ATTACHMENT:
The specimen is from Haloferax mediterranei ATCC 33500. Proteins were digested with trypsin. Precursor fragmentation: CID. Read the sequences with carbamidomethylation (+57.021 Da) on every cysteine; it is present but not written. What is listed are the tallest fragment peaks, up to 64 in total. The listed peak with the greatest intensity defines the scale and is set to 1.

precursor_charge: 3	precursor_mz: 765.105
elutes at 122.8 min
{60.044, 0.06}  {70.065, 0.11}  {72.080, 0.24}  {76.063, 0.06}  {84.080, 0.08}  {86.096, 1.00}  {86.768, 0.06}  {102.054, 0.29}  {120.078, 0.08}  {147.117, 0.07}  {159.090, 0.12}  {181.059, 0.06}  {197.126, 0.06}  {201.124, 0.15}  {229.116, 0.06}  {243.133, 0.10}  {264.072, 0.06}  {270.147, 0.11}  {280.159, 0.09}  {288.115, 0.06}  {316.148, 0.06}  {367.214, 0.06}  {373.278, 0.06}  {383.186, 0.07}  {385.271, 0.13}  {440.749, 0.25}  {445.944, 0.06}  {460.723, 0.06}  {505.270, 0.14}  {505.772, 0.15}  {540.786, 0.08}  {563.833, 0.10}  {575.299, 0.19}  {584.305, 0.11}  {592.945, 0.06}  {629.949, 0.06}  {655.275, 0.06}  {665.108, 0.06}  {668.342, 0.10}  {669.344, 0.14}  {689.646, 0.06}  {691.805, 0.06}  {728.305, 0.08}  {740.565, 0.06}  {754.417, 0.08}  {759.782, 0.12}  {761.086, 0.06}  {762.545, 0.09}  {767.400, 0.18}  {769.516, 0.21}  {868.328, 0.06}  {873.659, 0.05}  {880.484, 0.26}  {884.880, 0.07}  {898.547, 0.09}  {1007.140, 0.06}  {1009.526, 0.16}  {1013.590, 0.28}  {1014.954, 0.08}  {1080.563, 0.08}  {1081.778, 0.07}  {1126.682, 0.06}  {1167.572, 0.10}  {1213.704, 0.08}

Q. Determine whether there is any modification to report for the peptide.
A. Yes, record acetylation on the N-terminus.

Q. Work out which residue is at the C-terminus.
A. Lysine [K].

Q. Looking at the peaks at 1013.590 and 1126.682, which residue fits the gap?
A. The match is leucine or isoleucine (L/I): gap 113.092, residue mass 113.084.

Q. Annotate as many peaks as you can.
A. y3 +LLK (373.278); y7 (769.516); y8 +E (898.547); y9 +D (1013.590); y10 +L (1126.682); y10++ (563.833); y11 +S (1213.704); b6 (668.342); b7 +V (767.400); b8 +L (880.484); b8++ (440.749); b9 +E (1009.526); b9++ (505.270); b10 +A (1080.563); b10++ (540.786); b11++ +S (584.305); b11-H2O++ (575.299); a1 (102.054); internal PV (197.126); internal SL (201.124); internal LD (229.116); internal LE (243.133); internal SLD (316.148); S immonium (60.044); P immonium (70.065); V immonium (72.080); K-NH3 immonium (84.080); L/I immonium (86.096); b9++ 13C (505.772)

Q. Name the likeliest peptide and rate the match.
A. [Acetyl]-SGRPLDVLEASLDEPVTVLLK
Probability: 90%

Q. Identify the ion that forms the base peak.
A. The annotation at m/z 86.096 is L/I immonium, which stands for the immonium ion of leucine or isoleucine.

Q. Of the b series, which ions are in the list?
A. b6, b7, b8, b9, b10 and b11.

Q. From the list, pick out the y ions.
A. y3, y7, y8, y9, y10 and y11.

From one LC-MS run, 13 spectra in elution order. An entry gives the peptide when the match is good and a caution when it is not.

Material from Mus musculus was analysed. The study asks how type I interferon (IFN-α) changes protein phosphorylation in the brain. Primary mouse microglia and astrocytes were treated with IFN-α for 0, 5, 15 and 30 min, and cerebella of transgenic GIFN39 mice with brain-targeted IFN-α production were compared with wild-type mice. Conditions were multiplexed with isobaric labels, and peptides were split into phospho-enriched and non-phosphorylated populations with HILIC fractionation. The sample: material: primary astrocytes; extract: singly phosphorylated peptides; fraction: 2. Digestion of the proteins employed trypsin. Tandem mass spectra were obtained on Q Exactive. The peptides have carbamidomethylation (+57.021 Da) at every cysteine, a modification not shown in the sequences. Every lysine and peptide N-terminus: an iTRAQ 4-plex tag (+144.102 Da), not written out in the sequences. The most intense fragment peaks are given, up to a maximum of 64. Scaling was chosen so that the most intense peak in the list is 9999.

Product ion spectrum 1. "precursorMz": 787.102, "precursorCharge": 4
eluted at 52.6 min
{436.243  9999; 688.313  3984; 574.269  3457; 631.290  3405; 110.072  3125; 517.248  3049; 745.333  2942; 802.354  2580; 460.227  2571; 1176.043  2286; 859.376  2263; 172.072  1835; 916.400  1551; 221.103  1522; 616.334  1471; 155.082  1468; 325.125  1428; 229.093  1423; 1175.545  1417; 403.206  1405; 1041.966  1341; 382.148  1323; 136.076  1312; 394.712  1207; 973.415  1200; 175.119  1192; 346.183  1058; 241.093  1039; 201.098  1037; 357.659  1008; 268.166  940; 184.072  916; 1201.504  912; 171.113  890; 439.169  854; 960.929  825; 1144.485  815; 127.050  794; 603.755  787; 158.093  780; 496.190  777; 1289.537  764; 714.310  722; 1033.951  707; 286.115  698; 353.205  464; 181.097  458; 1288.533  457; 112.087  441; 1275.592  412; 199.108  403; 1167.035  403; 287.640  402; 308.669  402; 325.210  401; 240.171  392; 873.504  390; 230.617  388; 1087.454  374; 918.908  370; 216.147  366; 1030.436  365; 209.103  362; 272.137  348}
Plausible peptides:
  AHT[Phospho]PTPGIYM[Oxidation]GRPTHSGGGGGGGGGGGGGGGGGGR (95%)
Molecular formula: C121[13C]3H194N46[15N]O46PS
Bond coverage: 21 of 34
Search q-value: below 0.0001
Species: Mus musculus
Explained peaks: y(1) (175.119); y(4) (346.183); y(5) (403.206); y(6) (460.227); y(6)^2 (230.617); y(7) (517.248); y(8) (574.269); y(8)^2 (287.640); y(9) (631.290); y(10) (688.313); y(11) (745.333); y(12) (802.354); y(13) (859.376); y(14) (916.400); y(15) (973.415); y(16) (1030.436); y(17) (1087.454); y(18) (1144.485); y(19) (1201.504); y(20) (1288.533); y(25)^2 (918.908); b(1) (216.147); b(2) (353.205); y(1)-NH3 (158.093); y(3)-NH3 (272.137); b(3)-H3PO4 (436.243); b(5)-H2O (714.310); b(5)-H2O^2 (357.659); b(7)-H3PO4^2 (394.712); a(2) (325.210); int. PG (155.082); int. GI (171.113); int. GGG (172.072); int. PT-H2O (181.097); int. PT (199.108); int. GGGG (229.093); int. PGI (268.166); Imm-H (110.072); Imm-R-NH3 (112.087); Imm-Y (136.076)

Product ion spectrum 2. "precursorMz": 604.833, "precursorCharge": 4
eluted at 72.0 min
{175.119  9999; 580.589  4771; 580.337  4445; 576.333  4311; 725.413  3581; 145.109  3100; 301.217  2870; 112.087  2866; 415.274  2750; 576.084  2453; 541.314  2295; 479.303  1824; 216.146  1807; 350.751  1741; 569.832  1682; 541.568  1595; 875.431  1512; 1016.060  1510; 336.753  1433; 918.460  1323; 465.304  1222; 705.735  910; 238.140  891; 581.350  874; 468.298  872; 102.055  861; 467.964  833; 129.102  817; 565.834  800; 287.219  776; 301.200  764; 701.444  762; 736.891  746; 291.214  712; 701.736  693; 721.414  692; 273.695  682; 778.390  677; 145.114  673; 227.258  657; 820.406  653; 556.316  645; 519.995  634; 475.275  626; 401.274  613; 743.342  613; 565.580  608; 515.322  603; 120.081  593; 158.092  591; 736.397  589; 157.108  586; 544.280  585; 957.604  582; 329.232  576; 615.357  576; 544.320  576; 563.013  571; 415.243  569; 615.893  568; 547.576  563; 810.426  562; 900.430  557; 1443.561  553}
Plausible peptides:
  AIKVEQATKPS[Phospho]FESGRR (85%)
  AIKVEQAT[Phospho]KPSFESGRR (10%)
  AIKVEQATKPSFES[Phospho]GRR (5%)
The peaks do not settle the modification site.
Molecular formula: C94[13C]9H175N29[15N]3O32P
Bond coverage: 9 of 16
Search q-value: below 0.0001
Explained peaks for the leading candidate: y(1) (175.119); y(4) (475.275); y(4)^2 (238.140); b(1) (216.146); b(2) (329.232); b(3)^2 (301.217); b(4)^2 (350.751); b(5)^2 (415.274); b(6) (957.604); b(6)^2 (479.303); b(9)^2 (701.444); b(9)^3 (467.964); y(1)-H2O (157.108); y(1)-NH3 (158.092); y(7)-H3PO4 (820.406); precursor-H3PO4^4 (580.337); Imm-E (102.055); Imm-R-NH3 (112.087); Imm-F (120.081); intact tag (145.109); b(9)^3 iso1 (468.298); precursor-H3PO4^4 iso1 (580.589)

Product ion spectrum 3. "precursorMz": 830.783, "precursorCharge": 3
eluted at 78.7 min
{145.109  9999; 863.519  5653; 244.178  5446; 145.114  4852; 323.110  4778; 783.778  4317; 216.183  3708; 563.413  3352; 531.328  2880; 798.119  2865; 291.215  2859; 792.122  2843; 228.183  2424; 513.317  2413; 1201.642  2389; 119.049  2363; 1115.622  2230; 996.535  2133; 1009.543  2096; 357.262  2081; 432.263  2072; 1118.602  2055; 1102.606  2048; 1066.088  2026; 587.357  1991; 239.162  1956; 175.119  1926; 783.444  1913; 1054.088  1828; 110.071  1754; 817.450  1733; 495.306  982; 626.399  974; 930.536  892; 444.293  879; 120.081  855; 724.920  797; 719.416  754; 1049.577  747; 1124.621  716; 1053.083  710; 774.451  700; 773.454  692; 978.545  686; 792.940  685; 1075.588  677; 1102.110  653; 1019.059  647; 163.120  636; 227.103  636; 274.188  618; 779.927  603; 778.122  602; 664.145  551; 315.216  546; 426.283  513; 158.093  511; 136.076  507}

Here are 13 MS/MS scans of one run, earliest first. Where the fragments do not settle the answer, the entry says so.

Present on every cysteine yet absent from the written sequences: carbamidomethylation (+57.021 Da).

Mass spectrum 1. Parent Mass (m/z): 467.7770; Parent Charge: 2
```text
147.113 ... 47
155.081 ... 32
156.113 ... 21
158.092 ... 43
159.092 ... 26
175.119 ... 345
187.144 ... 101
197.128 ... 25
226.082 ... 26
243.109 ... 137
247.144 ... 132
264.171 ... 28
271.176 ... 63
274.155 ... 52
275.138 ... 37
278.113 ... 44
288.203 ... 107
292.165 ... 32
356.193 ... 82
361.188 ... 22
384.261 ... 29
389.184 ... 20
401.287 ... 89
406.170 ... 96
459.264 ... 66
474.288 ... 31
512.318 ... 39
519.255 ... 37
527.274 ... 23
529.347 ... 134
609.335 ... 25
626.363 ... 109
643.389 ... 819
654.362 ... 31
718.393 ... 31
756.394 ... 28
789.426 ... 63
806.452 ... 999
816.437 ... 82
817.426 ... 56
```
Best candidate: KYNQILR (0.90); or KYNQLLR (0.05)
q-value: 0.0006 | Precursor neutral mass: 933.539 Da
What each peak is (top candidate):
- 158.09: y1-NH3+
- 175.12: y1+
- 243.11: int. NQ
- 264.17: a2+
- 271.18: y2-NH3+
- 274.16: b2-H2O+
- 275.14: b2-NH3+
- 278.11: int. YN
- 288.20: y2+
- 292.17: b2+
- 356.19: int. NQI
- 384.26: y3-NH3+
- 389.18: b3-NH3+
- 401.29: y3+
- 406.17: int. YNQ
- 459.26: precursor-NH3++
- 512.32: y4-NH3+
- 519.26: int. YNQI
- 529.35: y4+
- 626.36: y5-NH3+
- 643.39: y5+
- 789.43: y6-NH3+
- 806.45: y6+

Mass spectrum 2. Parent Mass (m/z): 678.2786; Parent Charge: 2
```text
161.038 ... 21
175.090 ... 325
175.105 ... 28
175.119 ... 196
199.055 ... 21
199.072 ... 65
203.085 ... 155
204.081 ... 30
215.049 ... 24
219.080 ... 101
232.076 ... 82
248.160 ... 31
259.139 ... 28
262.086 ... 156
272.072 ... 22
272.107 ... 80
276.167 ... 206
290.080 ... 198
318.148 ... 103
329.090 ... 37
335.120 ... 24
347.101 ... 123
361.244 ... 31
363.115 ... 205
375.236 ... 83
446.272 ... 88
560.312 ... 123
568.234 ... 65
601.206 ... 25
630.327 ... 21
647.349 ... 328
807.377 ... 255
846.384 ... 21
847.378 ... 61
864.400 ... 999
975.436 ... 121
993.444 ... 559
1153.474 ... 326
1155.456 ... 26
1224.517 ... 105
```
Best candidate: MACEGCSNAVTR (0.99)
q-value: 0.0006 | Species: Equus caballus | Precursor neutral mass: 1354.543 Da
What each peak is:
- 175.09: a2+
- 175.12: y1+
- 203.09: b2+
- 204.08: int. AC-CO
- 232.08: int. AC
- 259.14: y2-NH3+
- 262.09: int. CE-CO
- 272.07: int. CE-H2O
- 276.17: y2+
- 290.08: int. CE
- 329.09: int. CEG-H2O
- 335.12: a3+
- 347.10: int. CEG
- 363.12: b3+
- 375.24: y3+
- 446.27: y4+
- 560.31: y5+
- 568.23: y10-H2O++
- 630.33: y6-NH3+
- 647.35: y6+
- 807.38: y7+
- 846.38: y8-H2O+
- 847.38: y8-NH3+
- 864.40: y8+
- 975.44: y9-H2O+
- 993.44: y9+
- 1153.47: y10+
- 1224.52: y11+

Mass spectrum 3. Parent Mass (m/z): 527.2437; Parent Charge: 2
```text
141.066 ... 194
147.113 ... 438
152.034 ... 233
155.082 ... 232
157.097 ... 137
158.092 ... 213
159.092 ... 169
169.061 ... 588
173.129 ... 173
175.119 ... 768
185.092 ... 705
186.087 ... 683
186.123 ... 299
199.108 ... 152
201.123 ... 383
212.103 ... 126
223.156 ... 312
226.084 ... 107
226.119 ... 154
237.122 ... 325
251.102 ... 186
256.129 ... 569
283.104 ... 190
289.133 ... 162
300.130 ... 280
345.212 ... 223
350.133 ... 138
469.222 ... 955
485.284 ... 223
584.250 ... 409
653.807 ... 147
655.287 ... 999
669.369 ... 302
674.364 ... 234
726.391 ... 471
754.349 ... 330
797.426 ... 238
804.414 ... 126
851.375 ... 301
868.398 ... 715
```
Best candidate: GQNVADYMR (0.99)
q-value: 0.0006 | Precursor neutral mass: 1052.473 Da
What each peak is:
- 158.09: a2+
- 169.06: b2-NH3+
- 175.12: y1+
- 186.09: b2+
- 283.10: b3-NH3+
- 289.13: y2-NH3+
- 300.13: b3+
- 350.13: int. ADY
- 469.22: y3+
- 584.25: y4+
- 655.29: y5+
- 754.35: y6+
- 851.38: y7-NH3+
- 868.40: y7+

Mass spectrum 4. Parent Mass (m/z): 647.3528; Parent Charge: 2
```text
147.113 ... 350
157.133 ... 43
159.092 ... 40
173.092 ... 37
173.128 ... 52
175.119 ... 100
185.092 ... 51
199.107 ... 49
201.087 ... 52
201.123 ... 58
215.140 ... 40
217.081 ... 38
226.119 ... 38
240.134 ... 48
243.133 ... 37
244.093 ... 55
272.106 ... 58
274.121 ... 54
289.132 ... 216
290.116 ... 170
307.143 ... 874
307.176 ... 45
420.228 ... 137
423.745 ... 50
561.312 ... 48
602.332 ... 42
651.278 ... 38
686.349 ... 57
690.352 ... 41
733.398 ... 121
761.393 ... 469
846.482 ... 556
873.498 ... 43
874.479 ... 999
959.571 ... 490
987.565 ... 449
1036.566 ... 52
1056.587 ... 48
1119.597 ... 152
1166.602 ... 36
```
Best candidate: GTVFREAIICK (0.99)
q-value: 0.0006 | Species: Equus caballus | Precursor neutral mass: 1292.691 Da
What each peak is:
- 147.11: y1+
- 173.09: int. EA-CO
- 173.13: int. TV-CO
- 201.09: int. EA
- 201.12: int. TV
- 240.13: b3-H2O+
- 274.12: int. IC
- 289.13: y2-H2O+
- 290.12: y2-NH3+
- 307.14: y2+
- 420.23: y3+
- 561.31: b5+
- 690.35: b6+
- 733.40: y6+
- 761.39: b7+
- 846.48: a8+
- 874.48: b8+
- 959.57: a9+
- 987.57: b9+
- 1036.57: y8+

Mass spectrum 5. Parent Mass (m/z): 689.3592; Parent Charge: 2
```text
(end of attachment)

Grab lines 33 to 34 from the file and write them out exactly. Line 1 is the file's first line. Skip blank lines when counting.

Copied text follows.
Explained peaks: y(1) (175.119); y(4) (346.183); y(5) (403.206); y(6) (460.227); y(6)^2 (230.617); y(7) (517.248); y(8) (574.269); y(8)^2 (287.640); y(9) (631.290); y(10) (688.313); y(11) (745.333); y(12) (802.354); y(13) (859.376); y(14) (916.400); y(15) (973.415); y(16) (1030.436); y(17) (1087.454); y(18) (1144.485); y(19) (1201.504); y(20) (1288.533); y(25)^2 (918.908); b(1) (216.147); b(2) (353.205); y(1)-NH3 (158.093); y(3)-NH3 (272.137); b(3)-H3PO4 (436.243); b(5)-H2O (714.310); b(5)-H2O^2 (357.659); b(7)-H3PO4^2 (394.712); a(2) (325.210); int. PG (155.082); int. GI (171.113); int. GGG (172.072); int. PT-H2O (181.097); int. PT (199.108); int. GGGG (229.093); int. PGI (268.166); Imm-H (110.072); Imm-R-NH3 (112.087); Imm-Y (136.076)

Product ion spectrum 2. "precursorMz": 604.833, "precursorCharge": 4